Average food import tariffs in Russia will drop from the current 10 percent to 7.8 percent as soon as Russia's entry into the World Trade Organization is complete, but challenges remain in taking advantage of the new status, industry experts agreed during the Food Business Summit in Moscow on Thursday.
"We were preparing to enter the WTO for 18 years and still are not ready for it," said Russian Food Union chairman Maxim Protasov. "We have no training manual how to make use of the WTO."
Product safety is one aspect that should improve under the WTO, Protasov said, and the Russian Food Union is working on its quality standards. "We need to be more focused on it," he said.
Last year the Russian Food Union, with the participation of the National Dairy Producers Union, checked the quality of dairy products in Moscow and the Moscow region. About 50 percent of all butter did not meet standards. Protasov said other segments also will be checked.
Meanwhile, food retail market players attending the summit were not very impressed by the opportunities coming out of the Customs Union of Russia, Belarus and Kazakhstan. The size of the market will change and some barriers may disappear, Protasov said, but retailers are not now interested in this new Belarus-Kazakhstan market.
"Why do we need to go somewhere, to unknown consumers?" said Oleg Goncharov, Magnit's director of investor relations.
Major retailers are now more focused on Russia's regions. X5 Retail Group plans to expand in 2012 in regions where it is already present.
"Last year we opened 577 stores; in 2012 we plan to approach this number," X5 Retail Group director of corporate communications Mikhail Suslov told The Moscow Times. This will cost 45 billion rubles ($1.5 billion), he said.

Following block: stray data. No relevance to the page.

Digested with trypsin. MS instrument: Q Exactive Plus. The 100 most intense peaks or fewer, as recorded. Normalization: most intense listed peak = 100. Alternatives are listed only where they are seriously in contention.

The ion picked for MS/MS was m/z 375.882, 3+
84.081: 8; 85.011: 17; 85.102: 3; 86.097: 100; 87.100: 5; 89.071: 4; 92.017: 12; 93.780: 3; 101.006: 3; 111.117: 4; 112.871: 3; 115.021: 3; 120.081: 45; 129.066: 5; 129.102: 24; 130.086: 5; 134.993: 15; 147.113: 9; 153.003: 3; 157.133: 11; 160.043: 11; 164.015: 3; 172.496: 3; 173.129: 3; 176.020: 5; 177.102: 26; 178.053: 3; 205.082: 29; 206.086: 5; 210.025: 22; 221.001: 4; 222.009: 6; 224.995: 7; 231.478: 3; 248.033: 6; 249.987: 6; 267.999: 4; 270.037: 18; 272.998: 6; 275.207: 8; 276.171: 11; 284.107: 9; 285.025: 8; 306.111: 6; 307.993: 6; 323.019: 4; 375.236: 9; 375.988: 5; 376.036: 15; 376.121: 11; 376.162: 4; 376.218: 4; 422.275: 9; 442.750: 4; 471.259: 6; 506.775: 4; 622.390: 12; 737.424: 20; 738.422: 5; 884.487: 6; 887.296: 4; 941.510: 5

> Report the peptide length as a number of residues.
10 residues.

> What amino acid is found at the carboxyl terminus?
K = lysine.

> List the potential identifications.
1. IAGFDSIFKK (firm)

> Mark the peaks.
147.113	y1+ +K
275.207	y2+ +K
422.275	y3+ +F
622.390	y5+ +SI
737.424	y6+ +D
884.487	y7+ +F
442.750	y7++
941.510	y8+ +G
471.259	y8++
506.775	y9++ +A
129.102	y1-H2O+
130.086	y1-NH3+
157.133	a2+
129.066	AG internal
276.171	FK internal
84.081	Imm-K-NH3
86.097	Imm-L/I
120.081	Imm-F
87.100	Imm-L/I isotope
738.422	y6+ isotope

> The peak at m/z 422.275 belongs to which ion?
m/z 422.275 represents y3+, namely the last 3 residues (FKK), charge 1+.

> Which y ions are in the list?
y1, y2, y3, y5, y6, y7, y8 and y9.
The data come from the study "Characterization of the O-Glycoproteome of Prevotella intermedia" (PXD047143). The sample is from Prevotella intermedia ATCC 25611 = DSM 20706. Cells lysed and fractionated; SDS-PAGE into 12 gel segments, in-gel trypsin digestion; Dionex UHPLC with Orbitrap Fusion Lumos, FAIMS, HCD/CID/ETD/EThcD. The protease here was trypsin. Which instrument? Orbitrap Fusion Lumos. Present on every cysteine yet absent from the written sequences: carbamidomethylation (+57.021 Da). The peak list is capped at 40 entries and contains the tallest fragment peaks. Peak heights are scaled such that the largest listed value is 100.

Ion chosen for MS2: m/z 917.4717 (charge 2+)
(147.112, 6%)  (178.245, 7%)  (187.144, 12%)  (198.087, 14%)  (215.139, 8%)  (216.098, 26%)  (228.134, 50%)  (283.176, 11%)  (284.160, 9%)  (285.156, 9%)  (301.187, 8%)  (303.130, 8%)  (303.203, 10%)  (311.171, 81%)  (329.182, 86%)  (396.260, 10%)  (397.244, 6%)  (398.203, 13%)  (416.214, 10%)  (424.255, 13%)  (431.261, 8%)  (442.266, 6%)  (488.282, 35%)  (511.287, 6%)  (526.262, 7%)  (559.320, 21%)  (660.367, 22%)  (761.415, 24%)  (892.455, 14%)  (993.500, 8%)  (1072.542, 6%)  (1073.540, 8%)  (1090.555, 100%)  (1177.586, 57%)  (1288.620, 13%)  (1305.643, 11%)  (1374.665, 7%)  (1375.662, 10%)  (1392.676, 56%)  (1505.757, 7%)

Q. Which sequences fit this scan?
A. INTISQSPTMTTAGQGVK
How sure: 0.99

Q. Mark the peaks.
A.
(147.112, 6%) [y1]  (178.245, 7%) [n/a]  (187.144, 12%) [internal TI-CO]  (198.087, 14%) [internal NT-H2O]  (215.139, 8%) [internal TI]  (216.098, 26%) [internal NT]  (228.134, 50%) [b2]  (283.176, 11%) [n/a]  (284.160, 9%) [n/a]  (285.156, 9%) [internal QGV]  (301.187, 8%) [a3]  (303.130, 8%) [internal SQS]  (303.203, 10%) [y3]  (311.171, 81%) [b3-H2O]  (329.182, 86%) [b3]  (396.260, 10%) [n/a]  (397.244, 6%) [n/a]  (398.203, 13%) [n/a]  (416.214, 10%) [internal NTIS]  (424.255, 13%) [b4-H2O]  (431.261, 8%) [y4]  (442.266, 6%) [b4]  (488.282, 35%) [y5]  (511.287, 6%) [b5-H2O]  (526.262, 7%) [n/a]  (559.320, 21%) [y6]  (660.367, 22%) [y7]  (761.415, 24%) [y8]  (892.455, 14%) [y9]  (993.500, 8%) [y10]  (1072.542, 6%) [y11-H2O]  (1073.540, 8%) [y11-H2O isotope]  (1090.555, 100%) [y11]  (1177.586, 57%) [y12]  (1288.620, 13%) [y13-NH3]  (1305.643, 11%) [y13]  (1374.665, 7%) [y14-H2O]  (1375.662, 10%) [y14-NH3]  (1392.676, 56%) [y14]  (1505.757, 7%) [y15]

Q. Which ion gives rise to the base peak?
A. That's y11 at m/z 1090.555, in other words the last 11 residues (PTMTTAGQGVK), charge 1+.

Dixy is also making regional expansion a priority. "We will develop in European [Russia], where we are already located," Dixy's president Ilya Yakubson said. "We are not looking beyond the Urals in 2012 or 2013," he added. The company will spend 35 billion rubles in 2012 to open 350 stores. Yakubson also said his company is not interested in developing e-commerce.
Protasov sees three different ways for independent regional retailers to survive. "The first is to be bought by a major national retailer; the second is to work under a national retailer's brand labels; and the third is to be unique by offering a different selection,'' he said.
Arkhangelsk-based Panorama Group founder Vladimir Bokhan sees another alternative for survival and prosperity. He suggests that all regional retailers band together in cooperatives to do collective purchasing and save money. "We look at the experience of such countries as Germany and Hungary, where they have done the same," he told The Moscow Times. Now his union combines 40 regional retailers, 55 towns, 1,300 stores, 520,000 square meters and 1.5 million consumers per day. "And doesn't intend to stop at that," he said.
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